Crimean Government Buildings, Airports Reportedly Threatened

In Ukraine's Crimea, "unknown armed men" reportedly attempted to seize an Interior Ministry building overnight. The attempt was thwarted, as Washington Post correspondent William Booth tells NPR's Scott Simon.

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SCOTT SIMON, HOST:

This is WEEKEND EDITION from NPR News. I'm Scott Simon.

We're going to begin this hour with a developing situation in Crimea. Russian Parliment has approved President Vladimir Putin's request to send Russian troops into Ukraine. Now Russia has a naval base in Crimea, a semiautonomous region that is predominately pro-Russian. The request did not specify when or how many troops might be deployed but armed men in uniform are already on the ground.

We spoke with Washington Post correspondent William Booth who is in Crimea earlier today. Thank you for being with us.

WILLIAM BOOTH: Happy to be here.

SIMON: Who are the unknown armed men? Who are the self-defense squads? What can you see on the ground?

BOOTH: Well, the story out of Moscow on this seems a little sketchy at this point. There are self-defense units now all over Crimea, middle-aged guys waving Russian flags. They're not armed. They're standing in front of a Crimea ministry building I'm standing in front of right now. But today's news is that the Crimea's new minister announced that a lot of the soldiers, the mystery soldiers, that we saw yesterday and a little bit the night before, are Russian troops from the Black Sea fleet.

SIMON: So they are Russian troops. There were some confusion about that but you can confirm they are Russian troops.

BOOTH: There is still confusion but the Crimean prime minister said they were Russian troops. The situation here is a little chaotic because we have three governments talking sort of at and past each other. We have Moscow and then we have the new government in Kiev, the opposition folks who got out Yanukovych, and then we have the Crimea folks. So they are issuing statements and making denials and charges at each other, so they sometimes talk past each other a bit.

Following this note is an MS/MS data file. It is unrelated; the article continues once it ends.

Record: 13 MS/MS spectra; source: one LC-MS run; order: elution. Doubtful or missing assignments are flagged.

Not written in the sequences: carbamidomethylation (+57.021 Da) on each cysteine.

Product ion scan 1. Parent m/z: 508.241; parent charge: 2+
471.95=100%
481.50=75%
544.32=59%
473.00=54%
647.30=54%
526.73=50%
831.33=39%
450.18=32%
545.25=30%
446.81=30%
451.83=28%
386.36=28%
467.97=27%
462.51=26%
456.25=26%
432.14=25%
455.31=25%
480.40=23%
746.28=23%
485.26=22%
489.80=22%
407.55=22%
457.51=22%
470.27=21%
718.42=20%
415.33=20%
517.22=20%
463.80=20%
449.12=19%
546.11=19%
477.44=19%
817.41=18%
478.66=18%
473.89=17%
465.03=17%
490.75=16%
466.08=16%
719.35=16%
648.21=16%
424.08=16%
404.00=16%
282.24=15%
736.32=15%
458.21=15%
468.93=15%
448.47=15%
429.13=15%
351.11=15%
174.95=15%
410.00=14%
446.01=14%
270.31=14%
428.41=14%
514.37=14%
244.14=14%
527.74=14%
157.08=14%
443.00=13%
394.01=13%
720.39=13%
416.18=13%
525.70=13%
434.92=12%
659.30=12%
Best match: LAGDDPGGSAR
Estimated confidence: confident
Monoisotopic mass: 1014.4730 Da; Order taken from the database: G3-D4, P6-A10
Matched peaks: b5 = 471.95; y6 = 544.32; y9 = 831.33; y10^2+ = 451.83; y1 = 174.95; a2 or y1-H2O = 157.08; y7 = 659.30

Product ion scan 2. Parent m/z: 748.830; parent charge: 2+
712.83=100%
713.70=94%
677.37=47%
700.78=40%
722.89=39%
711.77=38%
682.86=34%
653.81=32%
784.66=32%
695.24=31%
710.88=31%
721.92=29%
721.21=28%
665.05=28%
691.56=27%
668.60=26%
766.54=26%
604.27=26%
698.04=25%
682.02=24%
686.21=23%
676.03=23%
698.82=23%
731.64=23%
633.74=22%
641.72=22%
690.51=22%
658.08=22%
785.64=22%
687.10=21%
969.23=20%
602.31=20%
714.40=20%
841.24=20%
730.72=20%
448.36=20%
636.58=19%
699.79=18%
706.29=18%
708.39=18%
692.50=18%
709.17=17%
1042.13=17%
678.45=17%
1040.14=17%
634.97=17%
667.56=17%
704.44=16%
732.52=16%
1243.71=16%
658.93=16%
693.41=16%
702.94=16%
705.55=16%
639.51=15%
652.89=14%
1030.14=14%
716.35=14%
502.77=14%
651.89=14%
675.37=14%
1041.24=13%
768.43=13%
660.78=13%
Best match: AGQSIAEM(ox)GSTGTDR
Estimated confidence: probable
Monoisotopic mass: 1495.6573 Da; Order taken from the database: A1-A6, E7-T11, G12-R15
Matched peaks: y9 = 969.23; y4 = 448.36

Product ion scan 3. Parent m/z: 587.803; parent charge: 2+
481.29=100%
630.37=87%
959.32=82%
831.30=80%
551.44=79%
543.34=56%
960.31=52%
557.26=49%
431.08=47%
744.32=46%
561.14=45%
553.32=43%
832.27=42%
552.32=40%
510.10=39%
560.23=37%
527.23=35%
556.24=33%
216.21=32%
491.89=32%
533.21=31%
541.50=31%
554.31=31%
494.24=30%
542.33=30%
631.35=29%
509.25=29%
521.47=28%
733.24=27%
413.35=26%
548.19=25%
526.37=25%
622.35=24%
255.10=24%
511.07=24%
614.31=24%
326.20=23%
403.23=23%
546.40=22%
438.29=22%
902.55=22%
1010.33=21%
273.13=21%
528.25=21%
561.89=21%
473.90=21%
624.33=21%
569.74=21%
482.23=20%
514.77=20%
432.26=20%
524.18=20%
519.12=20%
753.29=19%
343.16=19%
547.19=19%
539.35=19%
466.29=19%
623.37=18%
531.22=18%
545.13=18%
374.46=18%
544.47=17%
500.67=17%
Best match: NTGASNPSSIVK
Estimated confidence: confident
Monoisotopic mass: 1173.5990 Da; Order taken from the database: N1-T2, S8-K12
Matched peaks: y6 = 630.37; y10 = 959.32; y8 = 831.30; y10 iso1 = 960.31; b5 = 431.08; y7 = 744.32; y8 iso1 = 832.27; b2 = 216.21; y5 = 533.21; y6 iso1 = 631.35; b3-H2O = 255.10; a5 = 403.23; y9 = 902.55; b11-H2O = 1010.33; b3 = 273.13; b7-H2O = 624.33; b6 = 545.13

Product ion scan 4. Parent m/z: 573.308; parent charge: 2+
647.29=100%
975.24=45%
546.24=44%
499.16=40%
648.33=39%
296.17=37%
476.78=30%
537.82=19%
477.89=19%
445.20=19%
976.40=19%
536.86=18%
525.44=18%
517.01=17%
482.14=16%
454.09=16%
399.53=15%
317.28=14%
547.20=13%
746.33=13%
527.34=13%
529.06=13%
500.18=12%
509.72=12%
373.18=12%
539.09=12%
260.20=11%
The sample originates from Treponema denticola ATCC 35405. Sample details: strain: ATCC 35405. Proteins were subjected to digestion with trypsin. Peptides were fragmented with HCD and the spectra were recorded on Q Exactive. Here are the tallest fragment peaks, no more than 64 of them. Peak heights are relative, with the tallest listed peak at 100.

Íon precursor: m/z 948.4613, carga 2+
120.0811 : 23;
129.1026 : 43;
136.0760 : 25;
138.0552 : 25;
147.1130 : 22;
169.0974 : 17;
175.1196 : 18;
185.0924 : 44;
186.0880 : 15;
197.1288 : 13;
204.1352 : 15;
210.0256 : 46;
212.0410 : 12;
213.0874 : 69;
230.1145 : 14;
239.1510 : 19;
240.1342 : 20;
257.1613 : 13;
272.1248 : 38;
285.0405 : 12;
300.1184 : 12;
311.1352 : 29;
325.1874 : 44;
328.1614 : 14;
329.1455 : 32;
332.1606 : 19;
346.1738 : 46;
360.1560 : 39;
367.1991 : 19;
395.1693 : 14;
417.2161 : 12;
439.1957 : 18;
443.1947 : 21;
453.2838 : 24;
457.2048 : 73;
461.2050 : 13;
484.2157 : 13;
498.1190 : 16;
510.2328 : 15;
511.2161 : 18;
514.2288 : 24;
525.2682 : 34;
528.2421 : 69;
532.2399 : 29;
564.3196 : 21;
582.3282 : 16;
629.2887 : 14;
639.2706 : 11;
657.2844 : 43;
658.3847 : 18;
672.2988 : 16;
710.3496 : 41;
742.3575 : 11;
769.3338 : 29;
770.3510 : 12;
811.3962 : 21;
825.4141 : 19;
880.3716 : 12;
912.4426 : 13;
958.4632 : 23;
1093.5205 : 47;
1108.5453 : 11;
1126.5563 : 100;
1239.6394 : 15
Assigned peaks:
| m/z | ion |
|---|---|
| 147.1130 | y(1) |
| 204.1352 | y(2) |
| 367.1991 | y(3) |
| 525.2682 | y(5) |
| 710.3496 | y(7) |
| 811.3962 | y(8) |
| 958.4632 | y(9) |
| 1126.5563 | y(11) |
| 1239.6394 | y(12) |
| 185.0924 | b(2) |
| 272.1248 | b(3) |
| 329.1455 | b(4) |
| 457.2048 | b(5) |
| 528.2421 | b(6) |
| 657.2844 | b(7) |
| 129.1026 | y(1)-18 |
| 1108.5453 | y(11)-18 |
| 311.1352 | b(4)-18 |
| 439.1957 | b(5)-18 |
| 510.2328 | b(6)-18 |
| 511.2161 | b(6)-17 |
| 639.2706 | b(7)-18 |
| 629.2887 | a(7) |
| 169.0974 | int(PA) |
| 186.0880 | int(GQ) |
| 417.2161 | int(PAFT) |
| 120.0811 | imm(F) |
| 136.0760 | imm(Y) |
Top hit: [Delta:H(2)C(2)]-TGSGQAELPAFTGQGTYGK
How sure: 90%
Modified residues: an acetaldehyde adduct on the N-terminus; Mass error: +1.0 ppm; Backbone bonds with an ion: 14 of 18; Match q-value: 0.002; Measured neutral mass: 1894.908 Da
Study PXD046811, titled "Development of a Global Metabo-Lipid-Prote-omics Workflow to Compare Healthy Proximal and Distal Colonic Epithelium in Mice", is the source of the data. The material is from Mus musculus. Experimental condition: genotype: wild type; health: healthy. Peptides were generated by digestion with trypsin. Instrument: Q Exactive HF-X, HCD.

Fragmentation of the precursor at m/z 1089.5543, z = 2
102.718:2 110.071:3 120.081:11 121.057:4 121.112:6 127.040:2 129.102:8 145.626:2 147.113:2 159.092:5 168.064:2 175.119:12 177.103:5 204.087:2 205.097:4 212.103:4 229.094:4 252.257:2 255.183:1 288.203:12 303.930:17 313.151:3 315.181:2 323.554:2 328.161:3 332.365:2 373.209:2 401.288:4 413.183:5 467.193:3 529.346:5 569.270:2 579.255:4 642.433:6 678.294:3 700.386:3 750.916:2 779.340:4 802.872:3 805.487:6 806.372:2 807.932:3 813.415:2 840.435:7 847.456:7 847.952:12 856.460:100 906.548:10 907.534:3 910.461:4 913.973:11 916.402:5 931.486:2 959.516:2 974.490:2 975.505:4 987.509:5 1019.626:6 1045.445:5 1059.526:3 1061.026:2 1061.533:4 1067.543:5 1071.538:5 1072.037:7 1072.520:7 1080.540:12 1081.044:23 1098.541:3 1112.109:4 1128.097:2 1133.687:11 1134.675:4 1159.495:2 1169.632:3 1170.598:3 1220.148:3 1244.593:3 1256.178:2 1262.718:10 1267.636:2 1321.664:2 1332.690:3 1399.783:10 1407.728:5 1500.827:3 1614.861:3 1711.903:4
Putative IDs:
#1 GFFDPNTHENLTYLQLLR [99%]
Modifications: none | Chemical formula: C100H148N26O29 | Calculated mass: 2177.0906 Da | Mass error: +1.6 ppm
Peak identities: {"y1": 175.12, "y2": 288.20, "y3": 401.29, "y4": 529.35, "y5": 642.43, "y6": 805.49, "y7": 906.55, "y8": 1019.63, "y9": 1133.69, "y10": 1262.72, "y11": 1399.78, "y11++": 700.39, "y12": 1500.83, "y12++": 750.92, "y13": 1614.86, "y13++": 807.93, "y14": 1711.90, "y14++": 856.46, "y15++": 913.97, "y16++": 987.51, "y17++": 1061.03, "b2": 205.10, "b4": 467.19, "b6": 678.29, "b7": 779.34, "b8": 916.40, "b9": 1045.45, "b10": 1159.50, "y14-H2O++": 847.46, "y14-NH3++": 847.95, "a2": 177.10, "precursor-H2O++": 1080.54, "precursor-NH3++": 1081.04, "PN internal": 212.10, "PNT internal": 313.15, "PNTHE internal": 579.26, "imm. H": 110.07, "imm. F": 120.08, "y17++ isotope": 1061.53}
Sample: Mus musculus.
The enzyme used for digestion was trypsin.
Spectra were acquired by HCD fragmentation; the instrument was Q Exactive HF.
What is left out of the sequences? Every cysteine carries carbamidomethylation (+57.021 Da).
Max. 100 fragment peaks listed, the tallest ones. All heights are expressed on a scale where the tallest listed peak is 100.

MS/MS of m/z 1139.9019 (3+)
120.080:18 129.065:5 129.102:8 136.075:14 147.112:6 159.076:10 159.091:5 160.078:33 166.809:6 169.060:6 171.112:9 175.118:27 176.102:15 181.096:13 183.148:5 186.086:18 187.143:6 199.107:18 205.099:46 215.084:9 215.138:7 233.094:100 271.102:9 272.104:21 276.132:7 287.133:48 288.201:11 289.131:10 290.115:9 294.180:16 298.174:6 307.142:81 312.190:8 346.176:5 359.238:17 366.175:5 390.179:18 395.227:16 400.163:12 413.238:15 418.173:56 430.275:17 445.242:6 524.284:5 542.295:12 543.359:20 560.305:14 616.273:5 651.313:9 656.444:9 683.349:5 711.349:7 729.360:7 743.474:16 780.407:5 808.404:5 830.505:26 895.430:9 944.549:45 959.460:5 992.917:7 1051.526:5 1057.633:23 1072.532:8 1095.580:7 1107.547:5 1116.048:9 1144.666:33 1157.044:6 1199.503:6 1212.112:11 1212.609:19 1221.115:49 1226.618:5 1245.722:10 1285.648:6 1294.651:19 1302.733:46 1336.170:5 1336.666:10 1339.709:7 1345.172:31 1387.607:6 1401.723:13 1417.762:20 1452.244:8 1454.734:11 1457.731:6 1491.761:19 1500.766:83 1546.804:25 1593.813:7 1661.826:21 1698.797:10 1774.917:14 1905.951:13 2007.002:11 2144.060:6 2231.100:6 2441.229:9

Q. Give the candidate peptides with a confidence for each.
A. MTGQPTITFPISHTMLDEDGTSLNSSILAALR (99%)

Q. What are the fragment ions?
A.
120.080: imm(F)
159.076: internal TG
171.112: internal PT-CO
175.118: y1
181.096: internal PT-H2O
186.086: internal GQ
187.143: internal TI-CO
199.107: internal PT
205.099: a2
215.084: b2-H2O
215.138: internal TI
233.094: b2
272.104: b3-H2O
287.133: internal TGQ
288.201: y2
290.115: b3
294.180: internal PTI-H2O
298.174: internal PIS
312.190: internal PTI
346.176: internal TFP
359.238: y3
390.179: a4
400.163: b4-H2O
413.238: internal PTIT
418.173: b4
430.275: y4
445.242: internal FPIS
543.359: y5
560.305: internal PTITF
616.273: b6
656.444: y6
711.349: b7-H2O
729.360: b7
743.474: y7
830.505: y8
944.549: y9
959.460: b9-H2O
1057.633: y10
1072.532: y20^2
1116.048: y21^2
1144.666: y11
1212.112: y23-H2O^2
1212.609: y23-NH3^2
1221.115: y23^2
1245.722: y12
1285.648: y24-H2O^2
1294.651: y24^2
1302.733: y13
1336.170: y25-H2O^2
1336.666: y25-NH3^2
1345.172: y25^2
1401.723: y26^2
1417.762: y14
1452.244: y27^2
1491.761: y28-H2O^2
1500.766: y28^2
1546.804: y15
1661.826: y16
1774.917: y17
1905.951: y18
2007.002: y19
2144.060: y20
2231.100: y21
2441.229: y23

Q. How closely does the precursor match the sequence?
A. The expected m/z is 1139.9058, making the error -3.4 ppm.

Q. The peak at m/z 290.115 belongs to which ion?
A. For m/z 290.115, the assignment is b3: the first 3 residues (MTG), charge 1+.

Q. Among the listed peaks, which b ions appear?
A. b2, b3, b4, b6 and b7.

SIMON: What can you tell us about the status of things like the airports or major government buildings? Who seems to be in control of those?

BOOTH: The armed troops in green camouflage who we now think are Russians are standing in front of most major government buildings, both the Ukrainian ones and the regional government of Crimea. The airport in Simferopol was shut down last night; they closed the airspace. And I haven't been by there yet this morning but what we're told no flights are coming or going out of Crimea.

Also, the smaller airports have been occupied and are also shut down. There's one near Sevastopol that's a military and a civilian airport, and that was shut down yesterday.

SIMON: Now, is there any chance - as the Russian government, I guess suggested a number of hours ago - that this was all part of a routine military exercise or something like that?

BOOTH: I would be suspicious of that since I don't think their routine exercise would include standing in front of government buildings in downtown Sevastopol. Some of the movements of troops yesterday were explained as that. We saw armored personnel carriers on the highways. We pulled over, we asked, hey, who are you guys? Usually they wouldn't talk but one group of guys said: Yeah, where Russian Federation troops. We're from Russia. We're here to help. Other guys and other uniformed wouldn't answer questions at all.

But it doesn't look to me like a normal military exercise. It looks like Russian troops working with the Crimea government are occupying and standing in front of government buildings.

SIMON: Mr. Booth, what's it like on the streets? Are people alarmed?

BOOTH: No, people are - the crowd downtown today are lighter than usual my translator, Oksana, tells me. But, you know, there are kids on tricycles, there's lots of pro-Russia sentiment - people are waving flags and Russian flags - people are shopping, everything is open, it's...

(LAUGHTER)

BOOTH: ...calm for such a surreal moment.

SIMON: William Booth, of The Washington Post, thank you very much.

BOOTH: Thank you.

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